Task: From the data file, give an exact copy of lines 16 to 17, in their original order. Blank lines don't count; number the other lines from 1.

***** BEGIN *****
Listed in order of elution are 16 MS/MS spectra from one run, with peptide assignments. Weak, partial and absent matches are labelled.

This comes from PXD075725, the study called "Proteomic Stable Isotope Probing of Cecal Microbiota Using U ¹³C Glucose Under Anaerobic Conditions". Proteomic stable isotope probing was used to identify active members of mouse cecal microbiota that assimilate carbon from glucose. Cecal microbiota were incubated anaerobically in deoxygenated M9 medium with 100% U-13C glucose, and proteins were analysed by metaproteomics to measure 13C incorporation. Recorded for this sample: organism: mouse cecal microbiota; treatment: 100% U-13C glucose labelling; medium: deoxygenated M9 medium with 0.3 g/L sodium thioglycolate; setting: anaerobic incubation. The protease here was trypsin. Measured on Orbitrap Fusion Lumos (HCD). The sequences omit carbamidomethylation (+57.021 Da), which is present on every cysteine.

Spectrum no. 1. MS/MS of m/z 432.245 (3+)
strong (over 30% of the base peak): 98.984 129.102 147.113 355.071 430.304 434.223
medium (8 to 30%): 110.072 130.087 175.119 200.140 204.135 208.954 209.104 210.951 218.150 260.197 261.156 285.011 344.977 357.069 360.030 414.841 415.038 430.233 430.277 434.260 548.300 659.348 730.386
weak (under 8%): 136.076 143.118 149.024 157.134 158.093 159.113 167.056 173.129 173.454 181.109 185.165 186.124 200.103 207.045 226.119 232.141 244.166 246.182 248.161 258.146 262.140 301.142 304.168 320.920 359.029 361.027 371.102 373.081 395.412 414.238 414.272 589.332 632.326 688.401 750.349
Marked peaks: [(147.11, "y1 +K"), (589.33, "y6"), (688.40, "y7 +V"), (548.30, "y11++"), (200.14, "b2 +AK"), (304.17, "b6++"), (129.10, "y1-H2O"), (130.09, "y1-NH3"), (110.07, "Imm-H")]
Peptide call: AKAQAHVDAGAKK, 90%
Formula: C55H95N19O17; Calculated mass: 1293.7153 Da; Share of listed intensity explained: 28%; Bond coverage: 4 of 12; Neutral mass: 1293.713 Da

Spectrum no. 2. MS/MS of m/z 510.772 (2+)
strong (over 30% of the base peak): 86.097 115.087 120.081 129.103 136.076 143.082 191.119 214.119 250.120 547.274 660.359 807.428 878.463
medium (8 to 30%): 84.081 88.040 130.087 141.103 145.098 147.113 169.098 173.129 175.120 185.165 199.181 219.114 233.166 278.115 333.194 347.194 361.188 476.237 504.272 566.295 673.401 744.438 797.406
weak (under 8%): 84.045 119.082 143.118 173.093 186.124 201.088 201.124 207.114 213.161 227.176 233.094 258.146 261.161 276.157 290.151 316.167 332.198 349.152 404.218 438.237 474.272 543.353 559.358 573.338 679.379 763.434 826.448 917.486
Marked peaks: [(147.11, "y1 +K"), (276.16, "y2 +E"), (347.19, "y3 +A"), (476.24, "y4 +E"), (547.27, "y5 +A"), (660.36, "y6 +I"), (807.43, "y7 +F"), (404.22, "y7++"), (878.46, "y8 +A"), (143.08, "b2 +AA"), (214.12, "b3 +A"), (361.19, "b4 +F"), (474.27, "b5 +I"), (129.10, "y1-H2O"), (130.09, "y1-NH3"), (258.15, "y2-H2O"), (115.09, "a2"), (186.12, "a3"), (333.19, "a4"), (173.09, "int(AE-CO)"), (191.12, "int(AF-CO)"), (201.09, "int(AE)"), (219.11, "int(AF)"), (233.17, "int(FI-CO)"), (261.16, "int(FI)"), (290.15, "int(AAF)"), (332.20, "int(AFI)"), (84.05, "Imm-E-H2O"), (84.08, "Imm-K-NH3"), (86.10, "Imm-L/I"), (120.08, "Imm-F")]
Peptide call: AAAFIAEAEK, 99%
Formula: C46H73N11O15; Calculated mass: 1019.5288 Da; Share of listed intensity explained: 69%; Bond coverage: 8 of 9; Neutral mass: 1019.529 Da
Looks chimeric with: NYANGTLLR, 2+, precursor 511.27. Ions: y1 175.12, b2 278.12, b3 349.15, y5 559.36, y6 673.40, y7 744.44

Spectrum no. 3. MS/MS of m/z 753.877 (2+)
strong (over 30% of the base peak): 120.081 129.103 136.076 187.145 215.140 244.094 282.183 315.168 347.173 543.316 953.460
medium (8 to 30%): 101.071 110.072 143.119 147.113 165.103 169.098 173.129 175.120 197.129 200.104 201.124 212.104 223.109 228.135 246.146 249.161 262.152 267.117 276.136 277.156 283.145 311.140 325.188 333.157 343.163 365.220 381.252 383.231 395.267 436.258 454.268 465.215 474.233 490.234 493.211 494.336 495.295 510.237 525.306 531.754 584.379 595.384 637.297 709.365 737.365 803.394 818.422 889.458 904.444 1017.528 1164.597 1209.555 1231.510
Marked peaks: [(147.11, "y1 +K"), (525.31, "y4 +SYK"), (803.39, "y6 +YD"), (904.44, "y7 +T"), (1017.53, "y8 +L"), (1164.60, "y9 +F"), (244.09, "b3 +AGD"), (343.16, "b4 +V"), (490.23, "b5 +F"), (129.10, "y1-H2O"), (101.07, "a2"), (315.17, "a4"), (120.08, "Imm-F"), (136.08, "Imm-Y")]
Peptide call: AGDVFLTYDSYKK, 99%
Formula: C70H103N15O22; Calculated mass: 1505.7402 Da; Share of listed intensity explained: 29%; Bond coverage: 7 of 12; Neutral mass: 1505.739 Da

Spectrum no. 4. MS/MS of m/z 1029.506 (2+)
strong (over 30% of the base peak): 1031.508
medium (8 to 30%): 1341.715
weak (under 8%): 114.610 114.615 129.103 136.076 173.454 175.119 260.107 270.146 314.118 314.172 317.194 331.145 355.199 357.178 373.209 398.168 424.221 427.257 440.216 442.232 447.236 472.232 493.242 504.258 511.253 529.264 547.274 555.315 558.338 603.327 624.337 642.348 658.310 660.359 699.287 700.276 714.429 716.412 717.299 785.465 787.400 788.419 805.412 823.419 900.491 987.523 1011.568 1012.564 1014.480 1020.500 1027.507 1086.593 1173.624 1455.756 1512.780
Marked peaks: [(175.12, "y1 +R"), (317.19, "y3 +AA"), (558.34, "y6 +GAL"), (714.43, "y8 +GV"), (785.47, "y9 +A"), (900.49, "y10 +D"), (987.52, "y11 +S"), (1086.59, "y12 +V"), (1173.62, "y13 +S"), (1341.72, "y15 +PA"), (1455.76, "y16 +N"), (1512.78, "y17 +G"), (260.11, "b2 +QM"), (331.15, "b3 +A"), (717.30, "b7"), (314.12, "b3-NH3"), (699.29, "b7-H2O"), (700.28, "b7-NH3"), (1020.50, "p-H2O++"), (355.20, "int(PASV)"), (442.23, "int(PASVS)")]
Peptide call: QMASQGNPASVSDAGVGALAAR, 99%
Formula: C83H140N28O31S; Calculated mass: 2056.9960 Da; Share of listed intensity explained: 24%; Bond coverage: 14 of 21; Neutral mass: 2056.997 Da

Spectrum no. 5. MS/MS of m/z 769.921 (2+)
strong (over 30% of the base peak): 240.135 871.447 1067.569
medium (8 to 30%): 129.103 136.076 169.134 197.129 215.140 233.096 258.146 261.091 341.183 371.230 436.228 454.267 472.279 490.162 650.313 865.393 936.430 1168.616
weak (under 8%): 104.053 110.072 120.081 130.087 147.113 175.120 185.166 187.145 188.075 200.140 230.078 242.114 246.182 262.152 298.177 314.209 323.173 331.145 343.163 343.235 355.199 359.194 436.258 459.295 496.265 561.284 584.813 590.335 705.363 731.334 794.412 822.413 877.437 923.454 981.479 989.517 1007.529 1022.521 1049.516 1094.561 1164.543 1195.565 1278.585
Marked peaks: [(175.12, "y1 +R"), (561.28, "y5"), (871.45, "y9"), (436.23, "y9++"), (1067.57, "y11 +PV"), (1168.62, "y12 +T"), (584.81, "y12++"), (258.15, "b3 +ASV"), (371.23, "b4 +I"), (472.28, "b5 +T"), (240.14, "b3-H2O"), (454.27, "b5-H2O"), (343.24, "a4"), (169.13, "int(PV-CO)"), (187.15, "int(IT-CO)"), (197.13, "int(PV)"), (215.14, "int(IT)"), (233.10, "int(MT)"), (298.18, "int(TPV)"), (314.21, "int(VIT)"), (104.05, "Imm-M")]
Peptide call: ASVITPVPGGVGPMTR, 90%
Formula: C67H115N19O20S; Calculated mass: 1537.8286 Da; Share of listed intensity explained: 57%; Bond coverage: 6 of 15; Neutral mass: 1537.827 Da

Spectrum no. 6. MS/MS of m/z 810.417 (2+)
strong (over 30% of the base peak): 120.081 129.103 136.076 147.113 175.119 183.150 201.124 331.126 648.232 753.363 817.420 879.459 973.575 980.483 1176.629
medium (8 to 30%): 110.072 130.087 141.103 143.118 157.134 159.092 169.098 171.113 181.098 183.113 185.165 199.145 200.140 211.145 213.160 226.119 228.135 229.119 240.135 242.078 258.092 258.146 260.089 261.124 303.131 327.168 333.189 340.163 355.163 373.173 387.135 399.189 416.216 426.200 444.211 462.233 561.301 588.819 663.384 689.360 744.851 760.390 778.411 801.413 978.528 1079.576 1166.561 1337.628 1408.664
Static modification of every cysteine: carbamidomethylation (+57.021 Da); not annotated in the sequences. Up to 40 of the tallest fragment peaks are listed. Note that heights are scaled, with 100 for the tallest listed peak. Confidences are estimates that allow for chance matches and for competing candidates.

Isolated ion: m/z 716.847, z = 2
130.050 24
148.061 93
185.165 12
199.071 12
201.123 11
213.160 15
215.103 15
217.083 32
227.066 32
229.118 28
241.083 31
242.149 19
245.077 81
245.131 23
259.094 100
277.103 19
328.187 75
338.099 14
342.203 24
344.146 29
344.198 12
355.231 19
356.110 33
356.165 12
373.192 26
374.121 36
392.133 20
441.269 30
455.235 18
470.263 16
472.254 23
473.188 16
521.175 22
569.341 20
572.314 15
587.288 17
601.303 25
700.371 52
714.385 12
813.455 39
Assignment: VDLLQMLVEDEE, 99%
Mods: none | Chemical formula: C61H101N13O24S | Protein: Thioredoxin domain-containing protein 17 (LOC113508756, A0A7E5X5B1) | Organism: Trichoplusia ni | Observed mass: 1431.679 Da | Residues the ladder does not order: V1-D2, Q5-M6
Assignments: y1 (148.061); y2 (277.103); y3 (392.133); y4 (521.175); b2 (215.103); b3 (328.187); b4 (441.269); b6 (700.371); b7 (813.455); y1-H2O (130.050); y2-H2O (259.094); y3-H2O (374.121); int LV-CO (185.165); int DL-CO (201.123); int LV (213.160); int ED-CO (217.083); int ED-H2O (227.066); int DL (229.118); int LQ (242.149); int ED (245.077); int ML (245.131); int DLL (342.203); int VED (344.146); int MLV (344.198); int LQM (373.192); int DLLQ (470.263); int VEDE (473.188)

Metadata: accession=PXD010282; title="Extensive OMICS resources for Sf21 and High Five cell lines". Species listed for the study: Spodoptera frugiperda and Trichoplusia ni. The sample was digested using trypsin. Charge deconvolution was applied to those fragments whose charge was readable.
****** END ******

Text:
Formula: C46H73N11O15; Calculated mass: 1019.5288 Da; Share of listed intensity explained: 69%; Bond coverage: 8 of 9; Neutral mass: 1019.529 Da
Looks chimeric with: NYANGTLLR, 2+, precursor 511.27. Ions: y1 175.12, b2 278.12, b3 349.15, y5 559.36, y6 673.40, y7 744.44